The Option Period was another good episode of Studio 60. We all know that something's up with the writers, but we don't know what... and then we find out that there's an option period for one of the characters from one of the sketches, and Ricky and ...the other guy are working on that instead of working on the scripts for the show they're ~currently~ employed on.
One of the things that made this episode so good was the fact that there's always been animosity between Matt/Danny and Ricky/Ron, so we all expect there to be a little vindictiveness, and for Matt to say, 'No, don't let them take it.' But the twist at the end is that he doesn't say that; he allows them to go with the character that he knows will fail as a sitcom, which means that while it looks like he's being nice, in fact, he's not. He's letting Ricky and Ron learn things the hard way, and I'm sure that we'll see them again later on in the season, when they come crawling back after their sitcom fails.
I guess that Matthew Perry is somewhat believable as a comedy writer. I mean he did co-star in a comedy. But what is the least bit funny about Ricky and Ron? One a snarling bald guy, the other a Lurch-type grinning goon. I was a little confused why Matt was conflicted on getting rid of the two guys that he hated the most. Oh well, then there's Harriet, the ditzy-blonde Christian stereotype, conflicted on whether or not to pose in a lingerie shoot while she is stalked and harranged by two of her co-stars. It's a good thing that I am one of those who find "West Wing" style drama very entertaining.
This show is exactly why I watch this series. The dialogue is top-notch, nothing better on TV right now. The dynamic between the cast members is outstanding. You actually believe that these people have known each other and worked with each other for years, not just 6 months. And the writing, especially in this episode, was fantastic. I truly enjoyed the constant bickering about product placement, while at the same time, the show was seemingly purposely putting in obvious product placement (the Mac computers, the Heinekin Beer) and I really enjoyed the not-so-subtle slams on SNL's "Tonight's musical guest brought to you by..." sponsorship. But it was the two side stories that really made me appreicate the show last night. I have been very cautious over where things were headed with the Harry. As a believer myself, I have been wary of the show becoming a platform to bash Christianity as intolerant and oppressive. And it certainly seemed to be headed that way over the last few weeks. And then when it was revealed that Harry was planning to pose for a skin mag, I feared that it was going to make Christians out to be hypocritical. But the exchange between Matt and Harry really impressed me. They were able to get to the heart of the matter in a way that allow Harry to maintain her belief system, while at the same time allow her to feel that being a Christian is important to some folks. I applaud the producers and writiers for doing this in today's TV culture.
The second side story - Ricky and Ron leaving - was almost poignant. It explains why the show has made an effor to introduce Lucy and Darius in the last few weeks. But the most important scene in the storyline was when Ron explained why he remains loyal to Ricky, and when Matt made a last ditch effort to help them by suggesting the sidekick character. Yes, Matt is egotistical and a control-freak, but he also does care about the product and about the people behind the scenes. His efforts, while starting out selfish and self-centered, truly turned to concern for the well-being of others.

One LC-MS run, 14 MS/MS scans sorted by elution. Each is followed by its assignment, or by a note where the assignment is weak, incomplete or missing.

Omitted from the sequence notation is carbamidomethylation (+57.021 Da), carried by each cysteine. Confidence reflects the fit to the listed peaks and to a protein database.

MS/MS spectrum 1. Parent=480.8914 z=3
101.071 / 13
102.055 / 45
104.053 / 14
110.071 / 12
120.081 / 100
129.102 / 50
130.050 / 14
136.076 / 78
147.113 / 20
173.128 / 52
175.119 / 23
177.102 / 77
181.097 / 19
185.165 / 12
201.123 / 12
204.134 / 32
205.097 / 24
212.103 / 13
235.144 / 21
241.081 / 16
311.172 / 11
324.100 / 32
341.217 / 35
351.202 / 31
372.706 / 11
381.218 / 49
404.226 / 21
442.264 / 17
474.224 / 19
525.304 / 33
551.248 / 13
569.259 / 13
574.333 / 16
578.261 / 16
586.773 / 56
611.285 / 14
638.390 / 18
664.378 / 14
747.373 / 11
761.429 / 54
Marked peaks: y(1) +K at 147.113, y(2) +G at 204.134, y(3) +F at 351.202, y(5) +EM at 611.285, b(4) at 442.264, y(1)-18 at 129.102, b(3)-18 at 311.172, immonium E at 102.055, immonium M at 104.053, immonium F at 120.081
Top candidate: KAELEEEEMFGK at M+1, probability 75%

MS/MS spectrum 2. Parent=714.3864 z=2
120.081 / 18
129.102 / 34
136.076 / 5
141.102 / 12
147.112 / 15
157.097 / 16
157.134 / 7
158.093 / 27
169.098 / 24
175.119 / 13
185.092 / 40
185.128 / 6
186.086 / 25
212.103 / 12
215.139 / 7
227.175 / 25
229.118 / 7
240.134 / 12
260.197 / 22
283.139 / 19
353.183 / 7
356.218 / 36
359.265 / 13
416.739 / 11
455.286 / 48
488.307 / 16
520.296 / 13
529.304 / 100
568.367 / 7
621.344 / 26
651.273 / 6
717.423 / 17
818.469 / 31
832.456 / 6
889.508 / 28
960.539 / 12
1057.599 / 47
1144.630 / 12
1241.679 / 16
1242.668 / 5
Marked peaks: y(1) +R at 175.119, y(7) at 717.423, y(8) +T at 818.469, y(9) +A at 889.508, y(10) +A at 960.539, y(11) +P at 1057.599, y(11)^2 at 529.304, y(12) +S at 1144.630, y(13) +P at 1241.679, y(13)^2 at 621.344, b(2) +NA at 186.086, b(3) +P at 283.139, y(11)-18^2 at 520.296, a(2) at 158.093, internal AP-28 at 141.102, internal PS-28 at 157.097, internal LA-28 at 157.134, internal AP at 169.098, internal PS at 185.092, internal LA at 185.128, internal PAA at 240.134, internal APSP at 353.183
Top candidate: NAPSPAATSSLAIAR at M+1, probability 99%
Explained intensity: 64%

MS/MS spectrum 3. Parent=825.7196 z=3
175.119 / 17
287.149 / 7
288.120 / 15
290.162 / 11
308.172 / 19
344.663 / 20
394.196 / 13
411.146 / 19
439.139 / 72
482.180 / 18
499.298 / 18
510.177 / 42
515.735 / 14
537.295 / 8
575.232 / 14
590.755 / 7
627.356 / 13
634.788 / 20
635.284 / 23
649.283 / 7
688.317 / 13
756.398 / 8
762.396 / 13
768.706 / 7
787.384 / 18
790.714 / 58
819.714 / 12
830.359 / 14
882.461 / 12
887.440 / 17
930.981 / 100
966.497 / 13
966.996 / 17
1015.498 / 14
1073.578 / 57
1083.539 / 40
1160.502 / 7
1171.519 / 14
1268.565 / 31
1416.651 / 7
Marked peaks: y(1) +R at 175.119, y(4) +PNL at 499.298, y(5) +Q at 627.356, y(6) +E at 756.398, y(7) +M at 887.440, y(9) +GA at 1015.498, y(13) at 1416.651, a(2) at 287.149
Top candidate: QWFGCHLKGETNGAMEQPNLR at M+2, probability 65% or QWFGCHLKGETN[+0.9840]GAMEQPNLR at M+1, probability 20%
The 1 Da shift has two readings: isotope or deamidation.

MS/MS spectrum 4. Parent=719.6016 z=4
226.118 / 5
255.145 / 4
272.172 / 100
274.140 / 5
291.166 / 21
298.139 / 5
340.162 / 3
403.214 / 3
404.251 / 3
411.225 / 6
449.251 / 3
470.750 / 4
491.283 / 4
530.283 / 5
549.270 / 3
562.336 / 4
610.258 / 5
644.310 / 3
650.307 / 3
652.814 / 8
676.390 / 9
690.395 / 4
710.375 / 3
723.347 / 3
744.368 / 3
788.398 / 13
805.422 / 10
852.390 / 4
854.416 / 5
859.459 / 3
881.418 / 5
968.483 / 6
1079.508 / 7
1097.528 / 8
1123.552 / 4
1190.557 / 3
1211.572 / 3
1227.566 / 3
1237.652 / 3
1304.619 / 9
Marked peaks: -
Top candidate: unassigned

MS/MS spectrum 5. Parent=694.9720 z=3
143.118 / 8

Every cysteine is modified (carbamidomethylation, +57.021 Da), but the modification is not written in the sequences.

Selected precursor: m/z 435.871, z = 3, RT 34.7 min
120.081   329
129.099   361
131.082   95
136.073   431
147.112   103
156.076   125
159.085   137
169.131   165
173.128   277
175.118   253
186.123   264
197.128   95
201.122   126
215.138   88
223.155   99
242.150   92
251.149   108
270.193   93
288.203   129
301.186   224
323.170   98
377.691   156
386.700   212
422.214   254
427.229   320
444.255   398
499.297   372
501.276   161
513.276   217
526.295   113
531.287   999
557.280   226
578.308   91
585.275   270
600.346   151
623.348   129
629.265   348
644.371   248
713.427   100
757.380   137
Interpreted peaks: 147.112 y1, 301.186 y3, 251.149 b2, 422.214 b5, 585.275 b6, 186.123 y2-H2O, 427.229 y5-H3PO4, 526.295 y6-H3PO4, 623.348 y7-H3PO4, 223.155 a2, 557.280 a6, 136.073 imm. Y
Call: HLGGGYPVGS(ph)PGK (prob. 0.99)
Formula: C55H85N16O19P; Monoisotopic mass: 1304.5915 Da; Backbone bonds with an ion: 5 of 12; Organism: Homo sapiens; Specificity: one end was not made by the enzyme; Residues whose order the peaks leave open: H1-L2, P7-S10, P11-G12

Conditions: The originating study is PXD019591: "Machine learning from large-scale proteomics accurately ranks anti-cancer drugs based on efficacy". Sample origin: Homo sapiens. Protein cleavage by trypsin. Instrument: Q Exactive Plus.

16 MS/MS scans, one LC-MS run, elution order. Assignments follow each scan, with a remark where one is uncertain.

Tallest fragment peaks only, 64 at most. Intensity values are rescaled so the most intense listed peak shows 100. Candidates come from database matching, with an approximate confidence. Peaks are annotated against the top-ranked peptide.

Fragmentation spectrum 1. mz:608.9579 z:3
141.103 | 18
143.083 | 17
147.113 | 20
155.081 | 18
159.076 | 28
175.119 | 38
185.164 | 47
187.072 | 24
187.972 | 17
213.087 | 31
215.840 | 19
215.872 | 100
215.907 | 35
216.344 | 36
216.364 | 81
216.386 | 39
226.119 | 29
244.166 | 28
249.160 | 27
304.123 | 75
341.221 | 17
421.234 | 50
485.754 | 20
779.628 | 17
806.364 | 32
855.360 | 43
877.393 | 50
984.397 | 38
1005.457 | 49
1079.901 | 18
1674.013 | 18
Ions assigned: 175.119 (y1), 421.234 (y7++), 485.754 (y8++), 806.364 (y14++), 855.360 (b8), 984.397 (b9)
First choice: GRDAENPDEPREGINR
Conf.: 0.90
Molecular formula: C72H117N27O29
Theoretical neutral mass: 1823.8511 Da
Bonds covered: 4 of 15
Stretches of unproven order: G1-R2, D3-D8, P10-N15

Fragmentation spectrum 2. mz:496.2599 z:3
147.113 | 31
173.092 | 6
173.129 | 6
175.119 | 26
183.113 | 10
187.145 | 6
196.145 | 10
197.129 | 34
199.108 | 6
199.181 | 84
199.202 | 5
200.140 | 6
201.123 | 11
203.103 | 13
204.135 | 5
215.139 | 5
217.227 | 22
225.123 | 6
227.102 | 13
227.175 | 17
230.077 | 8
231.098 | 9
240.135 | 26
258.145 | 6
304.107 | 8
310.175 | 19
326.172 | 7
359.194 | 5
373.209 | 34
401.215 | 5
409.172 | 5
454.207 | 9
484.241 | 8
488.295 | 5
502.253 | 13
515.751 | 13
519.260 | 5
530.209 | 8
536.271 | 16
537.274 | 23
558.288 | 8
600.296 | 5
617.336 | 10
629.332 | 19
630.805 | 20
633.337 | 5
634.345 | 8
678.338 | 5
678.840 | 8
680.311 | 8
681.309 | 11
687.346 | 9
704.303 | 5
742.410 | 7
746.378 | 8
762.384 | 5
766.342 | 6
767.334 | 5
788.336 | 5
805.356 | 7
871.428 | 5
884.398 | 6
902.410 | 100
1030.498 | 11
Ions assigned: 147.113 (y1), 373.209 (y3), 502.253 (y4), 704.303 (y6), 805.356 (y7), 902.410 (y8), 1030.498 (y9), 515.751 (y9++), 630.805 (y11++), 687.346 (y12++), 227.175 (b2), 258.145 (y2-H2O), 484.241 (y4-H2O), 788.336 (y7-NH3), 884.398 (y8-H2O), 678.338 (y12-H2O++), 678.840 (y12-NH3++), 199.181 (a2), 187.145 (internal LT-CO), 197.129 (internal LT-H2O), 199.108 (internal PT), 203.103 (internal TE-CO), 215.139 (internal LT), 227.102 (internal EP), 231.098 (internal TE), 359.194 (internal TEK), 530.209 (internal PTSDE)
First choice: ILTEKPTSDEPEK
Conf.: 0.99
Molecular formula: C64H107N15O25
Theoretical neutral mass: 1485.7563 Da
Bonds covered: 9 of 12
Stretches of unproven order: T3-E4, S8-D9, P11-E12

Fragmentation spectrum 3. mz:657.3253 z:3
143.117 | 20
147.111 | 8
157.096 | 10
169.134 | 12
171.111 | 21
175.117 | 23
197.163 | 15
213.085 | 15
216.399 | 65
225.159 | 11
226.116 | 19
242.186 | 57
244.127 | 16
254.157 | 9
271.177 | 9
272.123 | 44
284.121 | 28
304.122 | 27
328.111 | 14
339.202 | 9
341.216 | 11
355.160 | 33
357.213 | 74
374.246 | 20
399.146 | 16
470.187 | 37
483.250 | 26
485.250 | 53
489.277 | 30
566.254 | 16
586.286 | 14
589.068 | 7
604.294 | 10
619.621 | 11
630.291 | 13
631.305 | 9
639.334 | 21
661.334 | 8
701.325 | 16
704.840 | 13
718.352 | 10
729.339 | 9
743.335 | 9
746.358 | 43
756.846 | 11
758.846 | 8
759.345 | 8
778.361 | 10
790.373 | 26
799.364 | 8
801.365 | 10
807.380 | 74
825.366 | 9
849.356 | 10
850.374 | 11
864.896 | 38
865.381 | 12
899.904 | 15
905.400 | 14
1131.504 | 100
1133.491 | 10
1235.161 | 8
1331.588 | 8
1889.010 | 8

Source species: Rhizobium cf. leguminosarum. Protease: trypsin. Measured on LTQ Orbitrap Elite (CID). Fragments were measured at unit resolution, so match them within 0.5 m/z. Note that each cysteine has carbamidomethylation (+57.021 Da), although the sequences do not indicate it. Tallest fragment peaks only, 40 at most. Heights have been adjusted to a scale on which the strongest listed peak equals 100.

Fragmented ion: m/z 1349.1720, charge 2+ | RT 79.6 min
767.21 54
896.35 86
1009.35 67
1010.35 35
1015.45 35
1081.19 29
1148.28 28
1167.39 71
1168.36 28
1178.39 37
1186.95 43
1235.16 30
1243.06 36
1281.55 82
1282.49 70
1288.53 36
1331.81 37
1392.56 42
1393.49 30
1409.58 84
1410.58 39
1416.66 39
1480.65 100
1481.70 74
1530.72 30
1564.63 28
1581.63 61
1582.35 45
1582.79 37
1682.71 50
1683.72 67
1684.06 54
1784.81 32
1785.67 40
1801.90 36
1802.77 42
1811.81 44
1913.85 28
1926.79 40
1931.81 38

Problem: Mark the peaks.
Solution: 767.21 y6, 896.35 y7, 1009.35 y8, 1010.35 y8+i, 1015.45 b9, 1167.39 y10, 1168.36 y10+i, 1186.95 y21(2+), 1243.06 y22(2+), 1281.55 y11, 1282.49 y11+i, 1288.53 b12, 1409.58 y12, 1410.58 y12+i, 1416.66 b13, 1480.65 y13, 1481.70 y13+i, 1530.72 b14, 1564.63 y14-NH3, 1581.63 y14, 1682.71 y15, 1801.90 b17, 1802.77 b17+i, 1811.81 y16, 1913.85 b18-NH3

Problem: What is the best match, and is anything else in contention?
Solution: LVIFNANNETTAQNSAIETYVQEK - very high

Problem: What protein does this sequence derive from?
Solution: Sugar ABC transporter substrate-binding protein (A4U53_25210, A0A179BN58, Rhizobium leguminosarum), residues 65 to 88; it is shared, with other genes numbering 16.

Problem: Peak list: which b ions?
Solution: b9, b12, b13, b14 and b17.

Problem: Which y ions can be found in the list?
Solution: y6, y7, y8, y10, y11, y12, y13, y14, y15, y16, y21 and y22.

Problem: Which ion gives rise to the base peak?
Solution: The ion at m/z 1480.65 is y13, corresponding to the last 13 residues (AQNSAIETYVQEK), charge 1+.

I did pick up on the subtle (or not) shot at Tina Fey for leaving SNL to do a sitcom. It certainly wasn't coincidence that this storyline appeard on Studio 60. Although the timing certainly couldn't have been planned.
I have been, and continue to be impressed with the ability of the cast to bring out these different emotions, while at the same time maintaining the humor and pace of the show. Kudos to Studio 60.
Great, great exchanges between Amanda Peet, Matt Perry and Bradley Whitford's characters. Meanwhile, Harriet has a great subplot with Tom and Simon, and some heartfelt conversations with Matt and Harriet. This show just gets better.....it's actually cerebral and clever. I just hope NBC have the character and integrity to keep it on the air. The dialogue is crackling, and yep you have to concentrate, but it just improves each week. The chemistry between Matt and Danny is fabulous, and the nuances are terrific. Harriet and Matt still obviously still care for each other deeply. May this show just keep rating!!
It seems like Sorkin, who brought us Josh and Donna in The West Wing, one of the best played out sexual tensions in the history of television, has forgotten how to do it. There is just no way that Matt and Harriet would act so lovingly when they are broken up, and when just until very recently they were still trying to get back at each other. Maybe I am just a sucker for realism in portrayed human situations, but I think it can be widely acknowledged as too cheesy. Jordan and Danny, on the other hand, are just great, and the past few episodes really deepened the understanding of their relationship. I am definitely hoping for some well-written and well played-out interaction there.
But again, it was a really good episode, that wasn't predictable, and that worked in the context of the show as a whole. Kudos for that.